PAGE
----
Lenders and community activists aren't the only ones worried about an avalanche of foreclosures -- so are the nation's homebuilders, who fear that an abnormal jump in repossessions could force even further price cuts and delay the housing recovery. The National Association of Home Builders believes the market will hit bottom sometime this summer, and that its members will start building more and more houses in the third and fourth quarters. The NAHB's forecast is for single-family starts to fall to 600,000 annually in the second quarter, about half of what the business was producing in 2004. But it expects starts to inch up to 640,000 in the third quarter and 690,000 in the fourth quarter. Based on demographics alone, the NAHB says builders could be starting two million houses a year by 2011. But if a big chunk of the 1.4 million 2/28 loans that are due to reset this year go into foreclosure, all bets are off, NAHB economist Gopal Ahluwaliah told the group's annual convention in Orlando, Fla. "That's the wild card," he said. "If that happens, it will really slow down the recovery." The economist said that "if it wasn't for subprime, the [housing] market would have rebounded long ago."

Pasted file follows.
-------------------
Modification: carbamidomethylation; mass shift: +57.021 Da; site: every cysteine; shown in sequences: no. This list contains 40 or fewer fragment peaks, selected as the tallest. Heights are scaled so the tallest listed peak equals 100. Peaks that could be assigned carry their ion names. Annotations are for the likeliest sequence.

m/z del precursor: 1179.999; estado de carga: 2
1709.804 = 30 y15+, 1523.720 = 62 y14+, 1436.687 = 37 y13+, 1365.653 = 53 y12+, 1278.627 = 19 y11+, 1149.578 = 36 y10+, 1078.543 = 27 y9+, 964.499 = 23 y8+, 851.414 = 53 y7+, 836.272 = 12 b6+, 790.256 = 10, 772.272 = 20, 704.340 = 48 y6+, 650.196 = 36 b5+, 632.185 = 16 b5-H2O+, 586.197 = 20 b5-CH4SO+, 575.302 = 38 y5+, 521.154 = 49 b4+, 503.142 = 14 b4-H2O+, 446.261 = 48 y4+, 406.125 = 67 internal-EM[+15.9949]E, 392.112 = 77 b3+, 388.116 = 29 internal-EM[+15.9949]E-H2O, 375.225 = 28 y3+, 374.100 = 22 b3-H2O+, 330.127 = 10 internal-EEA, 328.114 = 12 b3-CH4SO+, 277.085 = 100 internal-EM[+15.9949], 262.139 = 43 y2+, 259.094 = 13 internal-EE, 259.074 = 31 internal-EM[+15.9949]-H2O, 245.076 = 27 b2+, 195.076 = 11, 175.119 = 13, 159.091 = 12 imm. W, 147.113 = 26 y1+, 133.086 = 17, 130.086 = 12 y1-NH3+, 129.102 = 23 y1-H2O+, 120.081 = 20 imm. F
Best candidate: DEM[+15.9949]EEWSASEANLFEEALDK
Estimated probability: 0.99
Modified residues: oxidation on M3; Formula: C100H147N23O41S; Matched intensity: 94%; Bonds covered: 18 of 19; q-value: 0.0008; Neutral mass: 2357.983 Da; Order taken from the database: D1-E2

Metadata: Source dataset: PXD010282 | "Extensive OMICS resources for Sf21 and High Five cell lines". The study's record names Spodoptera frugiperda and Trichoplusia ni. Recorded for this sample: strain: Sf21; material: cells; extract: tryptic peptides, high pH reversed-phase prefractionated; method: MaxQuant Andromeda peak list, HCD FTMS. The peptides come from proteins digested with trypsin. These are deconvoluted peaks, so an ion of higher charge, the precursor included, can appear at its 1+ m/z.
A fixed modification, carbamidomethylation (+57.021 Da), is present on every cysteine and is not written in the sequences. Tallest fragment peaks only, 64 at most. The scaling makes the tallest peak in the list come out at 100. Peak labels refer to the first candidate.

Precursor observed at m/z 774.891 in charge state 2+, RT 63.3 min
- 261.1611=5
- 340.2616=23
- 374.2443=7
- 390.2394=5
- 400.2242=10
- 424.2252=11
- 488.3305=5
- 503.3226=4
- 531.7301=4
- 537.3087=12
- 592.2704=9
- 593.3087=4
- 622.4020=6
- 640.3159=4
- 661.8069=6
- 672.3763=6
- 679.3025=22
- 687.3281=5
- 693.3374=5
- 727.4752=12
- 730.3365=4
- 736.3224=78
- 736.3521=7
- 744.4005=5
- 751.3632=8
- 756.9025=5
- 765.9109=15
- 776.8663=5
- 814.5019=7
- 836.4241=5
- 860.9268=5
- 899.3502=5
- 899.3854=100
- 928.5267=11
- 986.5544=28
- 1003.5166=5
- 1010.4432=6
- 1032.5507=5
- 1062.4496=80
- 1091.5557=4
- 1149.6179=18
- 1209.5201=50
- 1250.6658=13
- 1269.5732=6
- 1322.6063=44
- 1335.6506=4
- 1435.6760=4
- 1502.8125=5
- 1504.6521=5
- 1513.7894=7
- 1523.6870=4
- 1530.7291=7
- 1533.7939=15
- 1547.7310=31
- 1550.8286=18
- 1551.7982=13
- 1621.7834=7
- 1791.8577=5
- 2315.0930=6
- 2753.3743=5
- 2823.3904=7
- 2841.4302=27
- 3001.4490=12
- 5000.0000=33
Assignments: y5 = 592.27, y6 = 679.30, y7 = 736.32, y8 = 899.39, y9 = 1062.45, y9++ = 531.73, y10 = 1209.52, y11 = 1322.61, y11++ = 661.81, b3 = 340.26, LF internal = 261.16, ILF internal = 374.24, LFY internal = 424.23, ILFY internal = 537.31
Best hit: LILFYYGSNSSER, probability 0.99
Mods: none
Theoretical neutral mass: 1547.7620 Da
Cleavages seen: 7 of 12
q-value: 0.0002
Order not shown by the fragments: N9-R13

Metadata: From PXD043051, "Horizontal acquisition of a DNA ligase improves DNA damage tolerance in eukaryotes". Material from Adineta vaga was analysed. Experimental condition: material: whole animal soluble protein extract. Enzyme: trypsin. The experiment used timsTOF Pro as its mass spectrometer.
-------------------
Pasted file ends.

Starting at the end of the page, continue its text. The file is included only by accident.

Subscribe Now

Authoritative analysis and perspective for every segment of the mortgage industry

30-Day Free Trial

Authoritative analysis and perspective for every segment of the mortgage industry